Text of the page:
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Havel's Giant Heart Brightens Brussels; Kabul Is Next

The 15x17-meter neon heart was lit above the entrance of the Altiero Spinelli building of the European Parliament in Brussels on December 17, the eve of the first anniversary of Vaclav Havel's death.
Officials in Brussels have flipped the switch to illuminate a giant, red neon heart on the facade of the European Parliament to commemorate the first anniversary of the death of Vaclav Havel.

It is the artwork's first stop on a journey that is also supposed to take it at least to the Afghan capital, Kabul.

The heart dates back to the end of Havel's second and final term as president of the Czech Republic, when in a farewell gesture to the public and "high politics" it was mounted on Prague Castle, overlooking the city, in December 2002. He described it as a symbol of "love, understanding, and decency."

Havel died on December 18, 2011, at the age of 75, an anniversary that democracy and rights activists and intellectuals around the world are marking this week.

The late playwright and Charter 77 leader famously accompanied his signature with a heart in the decades he played an instrumental role in knocking down one-party rule in Central and Eastern Europe and beyond.

The neon heart had been disassembled and stored in a Prague garage, but will now light up the European Parliament building until the end of January to commemorate the last Czechoslovak president and first Czech president, who helped dissolve the Warsaw Pact and lead his country into NATO and initiated Czech membership of the European Union.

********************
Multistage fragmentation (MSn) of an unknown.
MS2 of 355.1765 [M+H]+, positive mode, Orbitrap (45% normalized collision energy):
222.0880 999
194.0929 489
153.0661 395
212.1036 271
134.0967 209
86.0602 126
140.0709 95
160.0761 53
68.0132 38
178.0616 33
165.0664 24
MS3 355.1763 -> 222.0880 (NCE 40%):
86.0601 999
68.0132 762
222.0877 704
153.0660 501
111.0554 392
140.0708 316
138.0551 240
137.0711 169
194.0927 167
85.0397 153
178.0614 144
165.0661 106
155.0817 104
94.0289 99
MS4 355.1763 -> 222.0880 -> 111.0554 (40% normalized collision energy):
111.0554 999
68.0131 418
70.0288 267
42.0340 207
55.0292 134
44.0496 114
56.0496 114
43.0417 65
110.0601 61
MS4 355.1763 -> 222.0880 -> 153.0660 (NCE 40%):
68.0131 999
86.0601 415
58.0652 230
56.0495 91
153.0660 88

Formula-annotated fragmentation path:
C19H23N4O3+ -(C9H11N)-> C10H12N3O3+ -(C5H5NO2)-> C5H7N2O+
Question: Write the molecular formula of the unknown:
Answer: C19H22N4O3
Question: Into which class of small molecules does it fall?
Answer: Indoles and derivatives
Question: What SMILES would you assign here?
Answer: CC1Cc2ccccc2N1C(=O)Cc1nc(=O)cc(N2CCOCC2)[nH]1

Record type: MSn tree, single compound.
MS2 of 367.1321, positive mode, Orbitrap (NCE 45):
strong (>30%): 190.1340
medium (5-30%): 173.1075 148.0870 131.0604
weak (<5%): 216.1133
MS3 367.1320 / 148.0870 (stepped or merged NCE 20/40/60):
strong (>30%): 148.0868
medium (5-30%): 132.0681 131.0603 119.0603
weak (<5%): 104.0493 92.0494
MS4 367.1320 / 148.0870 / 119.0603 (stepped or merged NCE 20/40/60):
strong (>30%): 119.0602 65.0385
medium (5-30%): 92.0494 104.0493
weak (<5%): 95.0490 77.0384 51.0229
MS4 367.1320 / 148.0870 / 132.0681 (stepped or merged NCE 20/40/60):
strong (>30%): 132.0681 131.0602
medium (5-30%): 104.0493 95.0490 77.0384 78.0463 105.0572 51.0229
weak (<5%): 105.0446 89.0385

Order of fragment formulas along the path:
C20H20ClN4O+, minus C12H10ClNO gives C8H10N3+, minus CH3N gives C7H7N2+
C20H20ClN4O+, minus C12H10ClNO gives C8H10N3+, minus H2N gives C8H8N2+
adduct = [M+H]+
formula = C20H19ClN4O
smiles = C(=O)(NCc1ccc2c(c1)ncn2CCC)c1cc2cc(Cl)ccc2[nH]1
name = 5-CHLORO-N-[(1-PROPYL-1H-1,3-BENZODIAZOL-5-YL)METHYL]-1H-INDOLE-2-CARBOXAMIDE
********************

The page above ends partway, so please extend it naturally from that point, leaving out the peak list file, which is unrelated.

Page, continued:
Lucie Cadilova, head of the Representation of Prague to the European Union in Brussels, says the idea was initially to place the heart on the representation's facade. But the European Parliament entered the picture as co-organizer when it became clear that the 15x17-meter construction was too big for the representation's building.

"We thought that since it is the first anniversary of the death of Vaclav Havel, we thought we wanted to bring something big to mark this anniversary, to remember Vaclav Havel," Cadilova says.

It took four days to transport and assemble the 275-kilogram piece, which was created by Jiri David.

The Massoud Foundation hopes to transport the heart to Afghanistan next September to commemorate the death of political and military leader Ahmad Shah Mas'ud, who is thought to have been assassinated by Al-Qaeda operatives on September 9, 2001. Mas'ud was posthumously awarded the title of "National Hero" by Afghan President Hamid Karzai.

The head of construction for the heart project, Robert Klemm, says Havel had agreed that the heart would travel to Afghanistan but that only now has it become possible to transport it such a distance.

"Regarding the venue of the installation [in Kabul], we have chosen the Olympic football stadium" -- known also as Ghazi Stadium -- "where even public executions were made even in the 1990s," Klemm says. "Since that time the stadium has symbolized the movement of freedom. It is the place where Taliban executed people until 2001, so the place also serves the purpose of paying tribute to people fighting for freedom."

-- Rikard Jozwiak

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Written by RFE/RL editors and correspondents, Transmission serves up news, comment, and the odd silly dictator story. While our primary concern is with foreign policy, Transmission is also a place for the ideas -- some serious, some irreverent -- that bubble up from our bureaus. The name recognizes RFE/RL's role as a surrogate broadcaster to places without free media. You can write us at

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